SC Women's March

Protesters gathered outside the S.C. State House the day after President Donald Trump's inauguration.

There aren’t many people that I admire more than my father, Alfonso Jacobs Sr. He may read this with surprise, as growing up with him may have seemed like a scene from the movie Fences, but as I got older he would tell me that I would understand his rigid demeanor when raising a young African-American man in America.

My father told stories of picking cotton in the worst conditions for pennies to eating leftover food intended for hogs growing up on a farm in the Jim Crow South.

He followed these tales with, “You haven’t seen struggle like this.” It wasn’t patronizing when he said it, but rather showed me that in times of struggle, despair is the last thing to think about.

When I got my New York Times update on my phone with the sentence “Donald Trump is elected 45th President of the United States,” I felt nauseous.

But just when I was about to feel helpless, I thought about what my father told me and it dawned on me: It’s time to react.

When 2017 began, I read everyone’s encouraging Facebook posts, hoping for peaceful years for all their friends.

My approach was different. I used my Facebook status to tell people that my New Year’s resolution was to argue more. Fight more. Disagree more.

If I see someone being denied of his or her rights, to be a voice for someone that doesn’t look like me. To fight. To resist.

I have a Facebook friend who posted a meme that had a picture of the United States beside a picture of the president. The meme read, “If this is your country, then Donald Trump is your president. Get over it. Stop your bitchin!”

I thought it was the dumbest meme ever. How in the world, excuse me, how in the f#!k, would things change in this country with that logic? Slavery was law. Get over it. Jim Crow was law. Get over it. Women weren’t allowed to vote. Get over it. Nothing in this country ever changed with those words “get over it.”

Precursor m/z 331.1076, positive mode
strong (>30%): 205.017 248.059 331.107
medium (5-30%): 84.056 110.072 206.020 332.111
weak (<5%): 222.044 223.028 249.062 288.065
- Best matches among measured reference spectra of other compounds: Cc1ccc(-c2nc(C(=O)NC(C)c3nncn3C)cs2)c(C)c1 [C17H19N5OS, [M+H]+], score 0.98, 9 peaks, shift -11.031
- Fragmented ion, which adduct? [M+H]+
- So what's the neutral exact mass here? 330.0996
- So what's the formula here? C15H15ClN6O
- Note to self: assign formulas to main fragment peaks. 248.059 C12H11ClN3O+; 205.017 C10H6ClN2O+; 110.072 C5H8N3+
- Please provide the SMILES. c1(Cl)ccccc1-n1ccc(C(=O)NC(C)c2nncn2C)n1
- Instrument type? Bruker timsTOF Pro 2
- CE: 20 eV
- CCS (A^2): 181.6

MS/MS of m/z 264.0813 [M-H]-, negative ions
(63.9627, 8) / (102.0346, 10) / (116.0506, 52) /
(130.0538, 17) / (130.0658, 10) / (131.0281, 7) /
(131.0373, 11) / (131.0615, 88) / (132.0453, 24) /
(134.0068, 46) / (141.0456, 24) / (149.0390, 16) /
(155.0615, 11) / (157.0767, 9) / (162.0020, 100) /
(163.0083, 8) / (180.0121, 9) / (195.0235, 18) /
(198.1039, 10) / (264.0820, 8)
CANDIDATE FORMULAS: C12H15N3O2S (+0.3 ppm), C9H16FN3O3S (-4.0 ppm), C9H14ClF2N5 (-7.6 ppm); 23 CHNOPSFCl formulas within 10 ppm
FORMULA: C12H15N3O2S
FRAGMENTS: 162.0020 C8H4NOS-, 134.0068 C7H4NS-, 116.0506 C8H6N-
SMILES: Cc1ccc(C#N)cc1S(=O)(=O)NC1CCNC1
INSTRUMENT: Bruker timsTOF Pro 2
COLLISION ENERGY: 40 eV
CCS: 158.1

As Angela Davis once said, “I am no longer accepting the things I cannot change. I am changing the things I cannot accept.”

So, I asked myself, what can I do immediately that I feel are steps in that direction?

First, I looked at how our new president attacks the media and the press and felt that we must protect this important contribution to this country.

I subscribed to several publications that I trust and believed that they need our help. Those pubs included the Washington Post, New York Times and The Atlantic.

Second, I thought about a conversation I had with my friend about Rachel Dolezal, the white president of Spokane, Washington’s NAACP chapter who pretended to be black. Black Twitter buried her with hilarious memes — but my friend noted, “We laugh at this woman, but how many of our friends are card-carrying NAACP members? This white woman we make fun of is more involved in our struggle than we are.”

Now, I am a member of the local chapter of the NAACP.

Third, I got my NRA membership, something that gets an enthusiastic pat on the back from my white friends and a high pitched “Really?!” from my black friends. I believe in my Second Amendment rights, though I don’t feel like the big, bad government is trying to come into my apartment to take my guns.

Finally, I adopted the principles of the Indivisible, a guide designed by former congressional staffers “for making Congress listen” against Trump’s agenda. The guide gives instructions on everything from organizing protests to communicating with your congresspeople effectively.

Seeing the world respond with Women’s Marches and seeing young people who never saw themselves as being politically active take responsibility for helping shape the country in a way that reflects their values is the remedy for the nausea I had on election night.

When we hear terms like “transition of power,” I’ve realized it’s not from one administration to another; rather it’s an administration to us.

Fight the powers that be.

Preach Jacobs is a musician, artist and activist and founder of Cola-Con and indie label Sounds Familiar Records. You can hear his podcasts and read more work at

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